Summit Kind of Wonderful

Zehra Jumabhoy at the third India Art Summit

Left: Artists Anish Kapoor and Mithu Sen. Right: Homi K. Bhabha. (Except where noted, all photos: Aqdas Tatli)

ENCOUNTERING THE SWANKY CROWD gathered at the red-carpeted VIP entrance last Thursday at Pragati Maidan, I guessed that this year’s India Art Summit was going to be an intimidating event. I was wrong. In fact, the building’s severe Soviet-style architecture formed a counterpoint to the hedonist revelry within. Alcohol flowed freely (quite literally: Cocktails were on the house), and celebrities appeared high on art—or each other. Theorist Homi K. Bhabha paraded around with his pal Anish Kapoor, who rubbed sharp-suited shoulders with superstar Indian artists: Subodh Gupta, Bharti Kher, Vivan Sundaram, and Gigi Scaria (whose work will show up in India’s pavilion at the next Venice Biennale). The omnipresent Hans Ulrich Obrist dashed about (presumably in preparation for the KHOJ Marathon he was hosting on day two). Sheena Wagstaff of Tate Modern fraternized with art historian Geeta Kapur (diligently wielding her walking stick). Every once in a while, someone bumped into the armed security guards “protecting” M. F. Husain’s controversial paintings.

Undoubtedly, the summit’s third edition appealed to a wider range of international bigwigs than its previous iterations. Or, as the press release put it: “Visitors from seventeen cities in India and sixty-seven cities around the world” turned up. Speculations that India and China are going to be the next “superpowers” were aired regularly. “We feel there is huge potential here,” confided Nadine Knotzer of Dubai’s Carbon 12. By and large, the quality of artworks was better this year too. Bangalore-based Gallery SKE’s booth was a favorite: Here, Sheela Gowda’s work, consisting of cascades of plaited hair, shared the limelight with Sudarshan Shetty, who lounged on a smooth wooden bench—i.e., his artwork. A silver sign on the seat read GOD ENVIES MY MORTALITY. Indeed.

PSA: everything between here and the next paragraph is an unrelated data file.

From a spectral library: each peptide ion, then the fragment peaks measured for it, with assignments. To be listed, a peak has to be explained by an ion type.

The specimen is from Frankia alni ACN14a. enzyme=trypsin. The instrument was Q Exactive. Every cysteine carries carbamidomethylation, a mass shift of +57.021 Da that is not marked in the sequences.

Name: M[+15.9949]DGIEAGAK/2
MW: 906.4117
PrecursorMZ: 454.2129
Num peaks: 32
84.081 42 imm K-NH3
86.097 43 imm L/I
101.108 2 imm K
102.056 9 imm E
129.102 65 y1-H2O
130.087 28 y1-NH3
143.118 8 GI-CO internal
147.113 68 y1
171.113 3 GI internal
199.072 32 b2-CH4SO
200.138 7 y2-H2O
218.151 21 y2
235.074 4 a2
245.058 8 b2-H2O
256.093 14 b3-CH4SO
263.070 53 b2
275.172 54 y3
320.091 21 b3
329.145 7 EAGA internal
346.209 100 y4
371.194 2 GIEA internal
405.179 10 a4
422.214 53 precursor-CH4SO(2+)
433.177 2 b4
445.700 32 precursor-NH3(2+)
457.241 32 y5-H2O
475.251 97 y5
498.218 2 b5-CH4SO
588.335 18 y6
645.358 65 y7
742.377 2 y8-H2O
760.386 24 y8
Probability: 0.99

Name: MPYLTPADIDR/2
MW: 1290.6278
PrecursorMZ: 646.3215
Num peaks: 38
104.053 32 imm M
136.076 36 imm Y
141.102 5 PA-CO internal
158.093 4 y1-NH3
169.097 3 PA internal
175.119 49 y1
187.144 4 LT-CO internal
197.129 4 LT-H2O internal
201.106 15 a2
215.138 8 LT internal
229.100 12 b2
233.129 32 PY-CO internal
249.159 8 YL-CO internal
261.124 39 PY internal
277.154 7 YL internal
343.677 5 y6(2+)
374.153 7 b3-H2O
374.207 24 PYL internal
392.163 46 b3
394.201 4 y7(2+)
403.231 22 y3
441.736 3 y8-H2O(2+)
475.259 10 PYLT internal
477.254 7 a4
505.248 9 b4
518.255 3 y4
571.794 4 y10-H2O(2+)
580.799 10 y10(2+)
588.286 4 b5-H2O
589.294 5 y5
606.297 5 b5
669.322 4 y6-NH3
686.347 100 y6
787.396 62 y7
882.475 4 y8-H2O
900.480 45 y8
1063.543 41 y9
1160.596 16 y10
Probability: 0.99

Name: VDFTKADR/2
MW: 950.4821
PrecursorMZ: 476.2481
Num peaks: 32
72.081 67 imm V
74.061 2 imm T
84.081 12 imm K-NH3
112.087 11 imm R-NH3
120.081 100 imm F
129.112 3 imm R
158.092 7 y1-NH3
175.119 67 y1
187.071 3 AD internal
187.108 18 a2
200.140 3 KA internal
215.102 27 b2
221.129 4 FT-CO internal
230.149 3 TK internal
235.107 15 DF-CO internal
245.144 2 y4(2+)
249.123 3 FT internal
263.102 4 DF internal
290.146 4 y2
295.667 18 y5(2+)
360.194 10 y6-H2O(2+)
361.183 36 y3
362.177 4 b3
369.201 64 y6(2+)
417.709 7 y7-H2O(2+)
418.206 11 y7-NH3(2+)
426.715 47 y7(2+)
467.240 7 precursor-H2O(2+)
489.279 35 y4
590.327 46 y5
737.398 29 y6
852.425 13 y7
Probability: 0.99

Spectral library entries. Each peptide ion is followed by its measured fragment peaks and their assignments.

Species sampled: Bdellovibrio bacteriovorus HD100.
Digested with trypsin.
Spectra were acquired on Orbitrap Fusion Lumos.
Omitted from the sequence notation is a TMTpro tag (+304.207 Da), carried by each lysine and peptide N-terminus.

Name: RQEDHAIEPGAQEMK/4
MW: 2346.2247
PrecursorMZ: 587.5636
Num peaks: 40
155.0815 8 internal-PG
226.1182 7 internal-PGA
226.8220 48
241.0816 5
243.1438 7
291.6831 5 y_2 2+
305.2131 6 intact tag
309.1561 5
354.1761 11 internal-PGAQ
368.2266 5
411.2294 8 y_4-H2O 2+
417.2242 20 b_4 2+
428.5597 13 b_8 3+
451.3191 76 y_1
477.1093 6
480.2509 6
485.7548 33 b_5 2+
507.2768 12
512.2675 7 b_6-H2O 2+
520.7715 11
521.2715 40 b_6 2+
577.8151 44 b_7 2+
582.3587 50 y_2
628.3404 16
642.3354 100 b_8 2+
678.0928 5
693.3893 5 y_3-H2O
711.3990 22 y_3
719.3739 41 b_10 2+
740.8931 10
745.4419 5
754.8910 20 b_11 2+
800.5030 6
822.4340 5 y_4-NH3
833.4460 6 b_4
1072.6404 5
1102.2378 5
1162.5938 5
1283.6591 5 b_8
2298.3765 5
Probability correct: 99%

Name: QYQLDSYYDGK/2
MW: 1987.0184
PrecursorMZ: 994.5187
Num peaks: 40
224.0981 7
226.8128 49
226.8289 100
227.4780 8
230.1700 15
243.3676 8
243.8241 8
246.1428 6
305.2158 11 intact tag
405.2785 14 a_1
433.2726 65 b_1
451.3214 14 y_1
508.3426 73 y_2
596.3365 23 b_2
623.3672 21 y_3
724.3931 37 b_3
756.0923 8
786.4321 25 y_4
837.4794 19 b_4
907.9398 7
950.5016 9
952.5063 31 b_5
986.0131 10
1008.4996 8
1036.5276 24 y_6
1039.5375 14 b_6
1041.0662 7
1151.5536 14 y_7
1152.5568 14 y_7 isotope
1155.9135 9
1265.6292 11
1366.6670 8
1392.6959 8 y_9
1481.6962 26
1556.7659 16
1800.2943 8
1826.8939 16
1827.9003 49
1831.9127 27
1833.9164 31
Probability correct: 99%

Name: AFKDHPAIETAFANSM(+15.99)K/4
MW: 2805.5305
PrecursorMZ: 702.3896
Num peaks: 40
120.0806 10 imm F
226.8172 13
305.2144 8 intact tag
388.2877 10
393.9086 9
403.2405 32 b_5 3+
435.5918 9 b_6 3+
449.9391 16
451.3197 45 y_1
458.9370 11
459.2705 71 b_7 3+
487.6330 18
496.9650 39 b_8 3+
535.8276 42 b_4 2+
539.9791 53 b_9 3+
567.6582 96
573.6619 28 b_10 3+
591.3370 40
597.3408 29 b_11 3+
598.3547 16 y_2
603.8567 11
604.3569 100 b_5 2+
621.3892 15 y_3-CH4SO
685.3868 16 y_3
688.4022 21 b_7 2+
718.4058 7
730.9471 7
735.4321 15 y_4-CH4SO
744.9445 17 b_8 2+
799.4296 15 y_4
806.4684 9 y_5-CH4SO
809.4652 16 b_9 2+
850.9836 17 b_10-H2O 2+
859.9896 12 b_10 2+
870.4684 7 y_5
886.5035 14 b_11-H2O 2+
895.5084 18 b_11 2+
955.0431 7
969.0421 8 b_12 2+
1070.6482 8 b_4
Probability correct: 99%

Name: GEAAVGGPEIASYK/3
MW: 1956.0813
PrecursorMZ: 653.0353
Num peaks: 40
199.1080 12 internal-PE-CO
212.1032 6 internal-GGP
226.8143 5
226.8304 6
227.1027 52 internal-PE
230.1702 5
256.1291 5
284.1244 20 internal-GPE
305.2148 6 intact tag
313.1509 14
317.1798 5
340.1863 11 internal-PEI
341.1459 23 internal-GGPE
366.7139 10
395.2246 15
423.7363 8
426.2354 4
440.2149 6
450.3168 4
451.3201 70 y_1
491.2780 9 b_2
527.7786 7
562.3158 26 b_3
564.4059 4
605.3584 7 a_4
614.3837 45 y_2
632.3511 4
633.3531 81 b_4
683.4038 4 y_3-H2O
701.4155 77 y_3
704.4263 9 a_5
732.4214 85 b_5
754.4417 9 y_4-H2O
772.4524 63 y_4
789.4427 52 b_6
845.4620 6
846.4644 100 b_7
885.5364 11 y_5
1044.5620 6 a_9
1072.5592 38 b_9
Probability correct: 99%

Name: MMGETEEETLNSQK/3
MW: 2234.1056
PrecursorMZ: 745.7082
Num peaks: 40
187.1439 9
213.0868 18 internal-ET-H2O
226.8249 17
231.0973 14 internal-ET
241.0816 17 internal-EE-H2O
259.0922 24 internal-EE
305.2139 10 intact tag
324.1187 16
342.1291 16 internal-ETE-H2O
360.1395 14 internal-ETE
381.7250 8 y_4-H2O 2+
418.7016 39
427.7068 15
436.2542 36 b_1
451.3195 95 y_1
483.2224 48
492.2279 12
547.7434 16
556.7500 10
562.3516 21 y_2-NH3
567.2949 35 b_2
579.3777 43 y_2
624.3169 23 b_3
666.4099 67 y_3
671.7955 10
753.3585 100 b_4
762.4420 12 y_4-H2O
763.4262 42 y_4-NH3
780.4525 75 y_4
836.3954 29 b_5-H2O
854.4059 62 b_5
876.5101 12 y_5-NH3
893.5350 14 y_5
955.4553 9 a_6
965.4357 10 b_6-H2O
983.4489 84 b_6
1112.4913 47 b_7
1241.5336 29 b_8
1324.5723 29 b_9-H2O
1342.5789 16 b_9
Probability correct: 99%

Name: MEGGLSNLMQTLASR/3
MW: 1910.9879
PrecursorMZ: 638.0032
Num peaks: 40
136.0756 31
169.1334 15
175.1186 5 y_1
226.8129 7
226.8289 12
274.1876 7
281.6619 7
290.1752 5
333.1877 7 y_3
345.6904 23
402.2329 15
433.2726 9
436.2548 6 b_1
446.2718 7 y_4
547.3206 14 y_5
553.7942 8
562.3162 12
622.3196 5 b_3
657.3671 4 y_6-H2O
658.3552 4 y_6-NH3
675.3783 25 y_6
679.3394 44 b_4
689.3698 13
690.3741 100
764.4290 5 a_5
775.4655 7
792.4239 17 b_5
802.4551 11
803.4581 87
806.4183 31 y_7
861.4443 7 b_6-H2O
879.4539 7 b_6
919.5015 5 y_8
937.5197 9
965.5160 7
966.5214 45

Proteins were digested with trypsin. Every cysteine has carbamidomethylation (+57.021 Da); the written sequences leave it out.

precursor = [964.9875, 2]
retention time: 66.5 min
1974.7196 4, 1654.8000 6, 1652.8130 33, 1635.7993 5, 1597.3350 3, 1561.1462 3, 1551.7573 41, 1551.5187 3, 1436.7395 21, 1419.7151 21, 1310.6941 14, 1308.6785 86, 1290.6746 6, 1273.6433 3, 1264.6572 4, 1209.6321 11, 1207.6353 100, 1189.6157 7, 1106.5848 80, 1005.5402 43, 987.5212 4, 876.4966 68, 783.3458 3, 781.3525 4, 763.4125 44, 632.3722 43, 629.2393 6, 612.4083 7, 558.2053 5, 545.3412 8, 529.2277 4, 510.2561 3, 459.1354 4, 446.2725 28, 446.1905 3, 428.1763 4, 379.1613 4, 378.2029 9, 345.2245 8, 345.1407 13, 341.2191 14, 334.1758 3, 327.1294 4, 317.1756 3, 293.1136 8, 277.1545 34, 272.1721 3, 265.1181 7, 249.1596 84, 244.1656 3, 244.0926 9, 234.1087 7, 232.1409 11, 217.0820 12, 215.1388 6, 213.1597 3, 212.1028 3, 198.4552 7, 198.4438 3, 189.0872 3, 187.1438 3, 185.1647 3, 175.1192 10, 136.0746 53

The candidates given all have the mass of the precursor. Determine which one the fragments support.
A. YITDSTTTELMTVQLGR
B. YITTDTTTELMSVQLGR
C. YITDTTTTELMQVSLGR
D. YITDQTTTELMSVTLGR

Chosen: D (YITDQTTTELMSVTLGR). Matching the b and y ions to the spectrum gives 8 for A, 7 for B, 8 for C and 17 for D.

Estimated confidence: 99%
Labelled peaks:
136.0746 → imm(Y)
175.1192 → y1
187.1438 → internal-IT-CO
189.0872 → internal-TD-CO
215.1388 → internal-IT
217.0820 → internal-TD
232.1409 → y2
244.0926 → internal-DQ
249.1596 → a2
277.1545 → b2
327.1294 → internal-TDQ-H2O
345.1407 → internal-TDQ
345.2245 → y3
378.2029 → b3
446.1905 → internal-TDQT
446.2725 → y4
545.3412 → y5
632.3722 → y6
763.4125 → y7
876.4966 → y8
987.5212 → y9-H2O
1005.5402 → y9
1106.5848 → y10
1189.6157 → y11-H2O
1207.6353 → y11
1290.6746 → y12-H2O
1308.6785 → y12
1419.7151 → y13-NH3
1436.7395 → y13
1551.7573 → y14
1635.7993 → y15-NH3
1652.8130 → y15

Left: Michelle D'Souza of Lisson Gallery. Right: Yamini Mehta, Christie's head of Indian modern and contemporary art, with dealer Mortimer Chatterjee.

Speaking of Supreme Beings, rumor had it that the father of postcolonial theory, Bhabha, lingered especially long over Ranbir Kaleka’s painting-cum-video installations. (Perhaps, he was pondering their “in-between-ness”?). Nearby, artists Jiten Thukral and Sumir Tagra played it safe. This mischievous duo, better known as T&T, set up a billiard table with two balls––a pink one that stood for one’s sexual partner and a white one that symbolized condoms. If participants got either ball into a hole, they received a gift: boxer shorts printed with images of condoms. Elsewhere, artworks seemed to be flying off their perches as rapidly as T&T’s billiard balls were ricocheting around the table. Dealer Mortimer Chatterjee couldn’t have been happier: “The Indian art scene has come of age,” he bubbled, having sold all his wares.